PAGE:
Classification of southern Australian grass-and grain-fed beef

Bridgette Logan, David Hopkins, Leigh Schmidtke, Stephen Morris, Stephanie Fowler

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4 Citations (Scopus)


Enhancing transparency through the beef production supply chain using objective measurements is crucial for maintaining the premium price of Australian beef products. A four-class model has been developed using Raman spectroscopy for beef cattle sourced from four different production systems including long- and short-term grain-fed and grass- and grass-supplemented-fed cattle with an F1 score of 92%, 88%, 98% and 100%, respectively. A two-class model for grain- and grass-fed cattle showed 98.5% and 97.1% correct classification. Both models were developed using a dataset of 404 calibration samples and 101 test samples which resulted in a total of 6 and 2 misclassified samples in the four- and two-class models, respectively. Fatty acids were also utilised to separate samples by principal component analysis (PCA), and loadings revealed samples that could be separated by the concentration of omega-3 polyunsaturated fatty acids. A discriminant analysis of fatty acid data yielded a classification accuracy of between 88 and 100% of beef carcases according to production system. Thus, classification utilising Raman spectroscopy provided a reliable method to discriminate between cattle finished by different feeding systems.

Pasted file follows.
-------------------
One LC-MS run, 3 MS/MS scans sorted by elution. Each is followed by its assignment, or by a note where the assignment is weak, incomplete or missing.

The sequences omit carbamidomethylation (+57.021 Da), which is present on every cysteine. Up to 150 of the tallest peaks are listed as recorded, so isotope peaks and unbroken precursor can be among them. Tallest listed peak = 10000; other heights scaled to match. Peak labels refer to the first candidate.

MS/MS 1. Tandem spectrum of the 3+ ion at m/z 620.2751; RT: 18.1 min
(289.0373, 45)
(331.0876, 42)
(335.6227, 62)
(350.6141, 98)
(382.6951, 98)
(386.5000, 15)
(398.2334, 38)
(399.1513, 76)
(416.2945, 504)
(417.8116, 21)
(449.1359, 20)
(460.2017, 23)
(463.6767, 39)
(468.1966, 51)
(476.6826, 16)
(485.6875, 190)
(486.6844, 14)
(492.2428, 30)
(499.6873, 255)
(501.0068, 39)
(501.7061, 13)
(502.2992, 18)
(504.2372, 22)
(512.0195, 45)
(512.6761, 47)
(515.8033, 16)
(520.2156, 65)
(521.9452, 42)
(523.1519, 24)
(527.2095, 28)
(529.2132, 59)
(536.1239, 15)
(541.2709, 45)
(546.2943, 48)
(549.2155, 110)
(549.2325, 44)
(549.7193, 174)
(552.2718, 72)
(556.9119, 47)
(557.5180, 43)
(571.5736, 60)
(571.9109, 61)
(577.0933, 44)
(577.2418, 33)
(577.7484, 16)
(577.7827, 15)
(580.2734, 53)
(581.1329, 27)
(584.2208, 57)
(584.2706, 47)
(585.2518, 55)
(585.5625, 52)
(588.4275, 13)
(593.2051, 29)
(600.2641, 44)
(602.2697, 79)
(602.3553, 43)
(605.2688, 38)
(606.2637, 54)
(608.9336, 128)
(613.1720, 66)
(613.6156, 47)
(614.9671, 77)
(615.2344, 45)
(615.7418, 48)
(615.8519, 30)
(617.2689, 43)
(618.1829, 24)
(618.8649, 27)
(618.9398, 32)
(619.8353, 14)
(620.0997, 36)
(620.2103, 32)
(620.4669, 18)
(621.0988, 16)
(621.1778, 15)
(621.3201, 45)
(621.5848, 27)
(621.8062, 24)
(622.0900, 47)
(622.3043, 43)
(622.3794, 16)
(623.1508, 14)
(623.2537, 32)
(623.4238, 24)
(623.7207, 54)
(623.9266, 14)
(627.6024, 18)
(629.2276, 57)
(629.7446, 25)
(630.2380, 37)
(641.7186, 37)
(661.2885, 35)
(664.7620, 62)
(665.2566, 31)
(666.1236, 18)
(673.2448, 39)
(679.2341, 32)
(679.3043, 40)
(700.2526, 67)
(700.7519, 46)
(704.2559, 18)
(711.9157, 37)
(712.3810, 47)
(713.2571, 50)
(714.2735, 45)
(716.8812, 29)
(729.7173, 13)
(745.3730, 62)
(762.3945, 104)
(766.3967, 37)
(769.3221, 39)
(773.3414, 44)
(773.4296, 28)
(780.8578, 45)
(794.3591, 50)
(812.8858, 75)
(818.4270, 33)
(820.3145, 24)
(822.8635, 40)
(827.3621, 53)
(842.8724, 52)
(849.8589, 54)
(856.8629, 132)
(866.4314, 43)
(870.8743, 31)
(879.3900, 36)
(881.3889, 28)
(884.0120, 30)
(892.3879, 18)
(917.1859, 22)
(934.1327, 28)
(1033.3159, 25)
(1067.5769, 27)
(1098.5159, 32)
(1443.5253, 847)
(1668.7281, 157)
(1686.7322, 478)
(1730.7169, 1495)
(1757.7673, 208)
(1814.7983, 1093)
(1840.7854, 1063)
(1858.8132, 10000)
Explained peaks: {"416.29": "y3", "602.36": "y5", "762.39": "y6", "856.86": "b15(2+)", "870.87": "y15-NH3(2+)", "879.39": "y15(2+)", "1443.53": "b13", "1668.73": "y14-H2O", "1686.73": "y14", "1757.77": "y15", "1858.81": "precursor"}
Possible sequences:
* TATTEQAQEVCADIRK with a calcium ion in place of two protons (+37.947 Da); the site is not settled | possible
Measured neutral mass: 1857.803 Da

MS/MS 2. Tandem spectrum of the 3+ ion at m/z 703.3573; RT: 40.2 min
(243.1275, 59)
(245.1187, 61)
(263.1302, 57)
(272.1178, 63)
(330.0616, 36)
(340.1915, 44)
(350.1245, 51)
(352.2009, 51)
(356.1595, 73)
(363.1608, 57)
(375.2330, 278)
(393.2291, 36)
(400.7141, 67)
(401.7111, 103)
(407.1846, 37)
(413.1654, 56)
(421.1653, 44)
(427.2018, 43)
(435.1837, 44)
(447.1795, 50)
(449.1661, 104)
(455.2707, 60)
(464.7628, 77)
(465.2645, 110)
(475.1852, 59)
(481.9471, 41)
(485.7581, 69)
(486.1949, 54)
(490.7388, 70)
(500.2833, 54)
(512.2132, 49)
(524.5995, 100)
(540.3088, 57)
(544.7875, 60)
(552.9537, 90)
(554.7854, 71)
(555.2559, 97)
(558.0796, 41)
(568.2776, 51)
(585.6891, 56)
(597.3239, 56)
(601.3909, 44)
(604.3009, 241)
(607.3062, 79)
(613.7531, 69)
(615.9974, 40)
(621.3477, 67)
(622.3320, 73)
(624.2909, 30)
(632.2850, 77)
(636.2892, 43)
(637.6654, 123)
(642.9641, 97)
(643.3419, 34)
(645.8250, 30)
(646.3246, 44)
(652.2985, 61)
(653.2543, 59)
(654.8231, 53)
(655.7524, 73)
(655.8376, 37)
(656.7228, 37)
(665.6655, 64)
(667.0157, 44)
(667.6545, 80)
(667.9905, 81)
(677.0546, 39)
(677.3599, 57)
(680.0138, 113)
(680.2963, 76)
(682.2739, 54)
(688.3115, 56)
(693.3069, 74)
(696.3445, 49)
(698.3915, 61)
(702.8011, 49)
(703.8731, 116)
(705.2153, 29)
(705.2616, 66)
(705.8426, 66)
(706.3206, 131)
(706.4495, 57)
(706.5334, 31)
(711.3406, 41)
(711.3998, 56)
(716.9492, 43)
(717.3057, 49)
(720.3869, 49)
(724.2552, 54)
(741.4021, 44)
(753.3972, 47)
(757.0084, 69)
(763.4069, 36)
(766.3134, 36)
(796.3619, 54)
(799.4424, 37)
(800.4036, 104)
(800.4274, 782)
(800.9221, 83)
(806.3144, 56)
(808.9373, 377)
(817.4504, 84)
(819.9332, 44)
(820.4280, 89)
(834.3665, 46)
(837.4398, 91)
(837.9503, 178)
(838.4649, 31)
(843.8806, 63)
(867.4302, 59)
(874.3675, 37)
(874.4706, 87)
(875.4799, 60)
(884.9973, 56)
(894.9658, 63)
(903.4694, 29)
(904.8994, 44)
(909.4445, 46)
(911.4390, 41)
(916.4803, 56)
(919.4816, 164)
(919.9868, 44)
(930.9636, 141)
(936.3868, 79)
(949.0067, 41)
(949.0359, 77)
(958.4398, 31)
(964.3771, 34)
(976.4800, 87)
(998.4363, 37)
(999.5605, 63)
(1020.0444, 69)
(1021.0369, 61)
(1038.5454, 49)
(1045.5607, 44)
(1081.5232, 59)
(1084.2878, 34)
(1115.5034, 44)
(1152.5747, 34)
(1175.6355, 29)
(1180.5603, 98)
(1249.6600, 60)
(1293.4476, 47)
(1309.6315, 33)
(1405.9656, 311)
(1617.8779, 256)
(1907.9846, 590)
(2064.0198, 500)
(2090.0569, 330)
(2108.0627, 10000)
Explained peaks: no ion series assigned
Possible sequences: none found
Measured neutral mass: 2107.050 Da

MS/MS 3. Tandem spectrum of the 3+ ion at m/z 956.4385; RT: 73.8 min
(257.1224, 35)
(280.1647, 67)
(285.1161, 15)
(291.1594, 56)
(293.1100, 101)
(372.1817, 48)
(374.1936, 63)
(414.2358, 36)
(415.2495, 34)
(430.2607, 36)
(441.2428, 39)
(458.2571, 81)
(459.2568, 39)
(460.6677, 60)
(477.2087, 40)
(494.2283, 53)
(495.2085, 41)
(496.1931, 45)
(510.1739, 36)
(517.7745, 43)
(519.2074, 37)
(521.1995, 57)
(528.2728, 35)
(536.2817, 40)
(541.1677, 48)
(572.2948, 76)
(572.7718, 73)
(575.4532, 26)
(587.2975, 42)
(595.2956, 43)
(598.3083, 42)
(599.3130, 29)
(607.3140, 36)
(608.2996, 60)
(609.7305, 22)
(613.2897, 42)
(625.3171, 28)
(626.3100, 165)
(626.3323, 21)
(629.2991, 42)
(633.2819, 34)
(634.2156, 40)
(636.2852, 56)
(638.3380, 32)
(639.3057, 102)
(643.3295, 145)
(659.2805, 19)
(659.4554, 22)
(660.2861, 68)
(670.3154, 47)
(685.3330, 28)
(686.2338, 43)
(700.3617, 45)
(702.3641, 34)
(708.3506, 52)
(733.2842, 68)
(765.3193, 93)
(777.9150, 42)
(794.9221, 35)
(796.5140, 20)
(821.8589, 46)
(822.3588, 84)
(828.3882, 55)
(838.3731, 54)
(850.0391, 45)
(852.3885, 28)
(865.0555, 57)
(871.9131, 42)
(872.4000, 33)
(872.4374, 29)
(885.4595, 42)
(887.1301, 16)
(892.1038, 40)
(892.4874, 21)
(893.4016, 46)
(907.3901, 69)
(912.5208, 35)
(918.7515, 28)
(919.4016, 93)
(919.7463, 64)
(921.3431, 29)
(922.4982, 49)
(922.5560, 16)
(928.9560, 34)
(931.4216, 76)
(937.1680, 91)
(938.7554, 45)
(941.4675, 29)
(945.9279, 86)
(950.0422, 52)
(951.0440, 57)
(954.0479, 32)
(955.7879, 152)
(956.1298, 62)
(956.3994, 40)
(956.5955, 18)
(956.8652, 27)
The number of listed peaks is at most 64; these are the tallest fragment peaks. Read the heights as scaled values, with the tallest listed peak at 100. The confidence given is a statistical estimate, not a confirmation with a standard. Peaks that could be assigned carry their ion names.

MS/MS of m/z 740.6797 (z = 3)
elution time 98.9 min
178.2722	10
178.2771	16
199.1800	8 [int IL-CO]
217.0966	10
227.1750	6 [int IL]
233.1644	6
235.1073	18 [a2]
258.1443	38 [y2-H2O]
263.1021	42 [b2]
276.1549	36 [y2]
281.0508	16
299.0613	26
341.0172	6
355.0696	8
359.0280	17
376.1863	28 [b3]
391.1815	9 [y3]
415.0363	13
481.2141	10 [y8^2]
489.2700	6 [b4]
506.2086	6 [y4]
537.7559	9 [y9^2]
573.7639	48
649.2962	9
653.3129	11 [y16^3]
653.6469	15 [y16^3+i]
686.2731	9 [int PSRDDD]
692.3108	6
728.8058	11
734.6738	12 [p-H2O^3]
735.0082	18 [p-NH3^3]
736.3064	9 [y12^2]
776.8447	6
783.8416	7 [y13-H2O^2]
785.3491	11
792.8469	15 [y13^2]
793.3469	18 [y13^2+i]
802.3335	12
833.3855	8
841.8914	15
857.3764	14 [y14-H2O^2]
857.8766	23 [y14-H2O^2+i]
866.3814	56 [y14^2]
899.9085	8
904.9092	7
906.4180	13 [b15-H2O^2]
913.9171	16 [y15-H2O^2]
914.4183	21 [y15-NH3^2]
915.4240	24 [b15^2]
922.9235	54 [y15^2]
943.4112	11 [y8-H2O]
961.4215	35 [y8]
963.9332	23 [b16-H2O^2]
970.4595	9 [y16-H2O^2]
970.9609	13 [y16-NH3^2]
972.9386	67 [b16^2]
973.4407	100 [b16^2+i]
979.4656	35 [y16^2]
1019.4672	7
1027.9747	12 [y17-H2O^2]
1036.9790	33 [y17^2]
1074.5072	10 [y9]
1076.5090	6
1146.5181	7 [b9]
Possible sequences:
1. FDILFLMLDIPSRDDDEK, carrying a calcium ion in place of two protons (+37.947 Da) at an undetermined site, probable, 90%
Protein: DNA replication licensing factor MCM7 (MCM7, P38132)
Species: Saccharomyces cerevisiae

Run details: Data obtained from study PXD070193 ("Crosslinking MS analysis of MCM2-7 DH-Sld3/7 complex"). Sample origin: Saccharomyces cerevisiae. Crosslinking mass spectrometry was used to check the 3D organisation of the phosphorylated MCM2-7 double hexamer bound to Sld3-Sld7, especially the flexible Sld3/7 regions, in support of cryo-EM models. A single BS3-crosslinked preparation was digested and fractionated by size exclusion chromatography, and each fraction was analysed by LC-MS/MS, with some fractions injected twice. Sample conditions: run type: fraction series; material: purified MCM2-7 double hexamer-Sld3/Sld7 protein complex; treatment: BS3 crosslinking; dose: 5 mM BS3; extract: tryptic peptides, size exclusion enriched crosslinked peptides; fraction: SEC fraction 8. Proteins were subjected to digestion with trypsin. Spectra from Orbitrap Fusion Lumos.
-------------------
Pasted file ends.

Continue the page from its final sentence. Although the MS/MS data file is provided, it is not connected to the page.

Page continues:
Original languageEnglish
Pages (from-to)1730-1743
Number of pages14
JournalFood Analytical Methods
Publication statusPublished - 18 Mar 2021

Grant Number

  • This work was financially supported by the New South Wales Department of Primary Industries (NSW DPI) and Meat & Livestock Australia (MLA). Scholarship funding was provided by the Australian Meat Processing Corporation (AMPC), the Graham Centre for Agricultural Innovation and the Australian Government Research Training Program (AGRTP).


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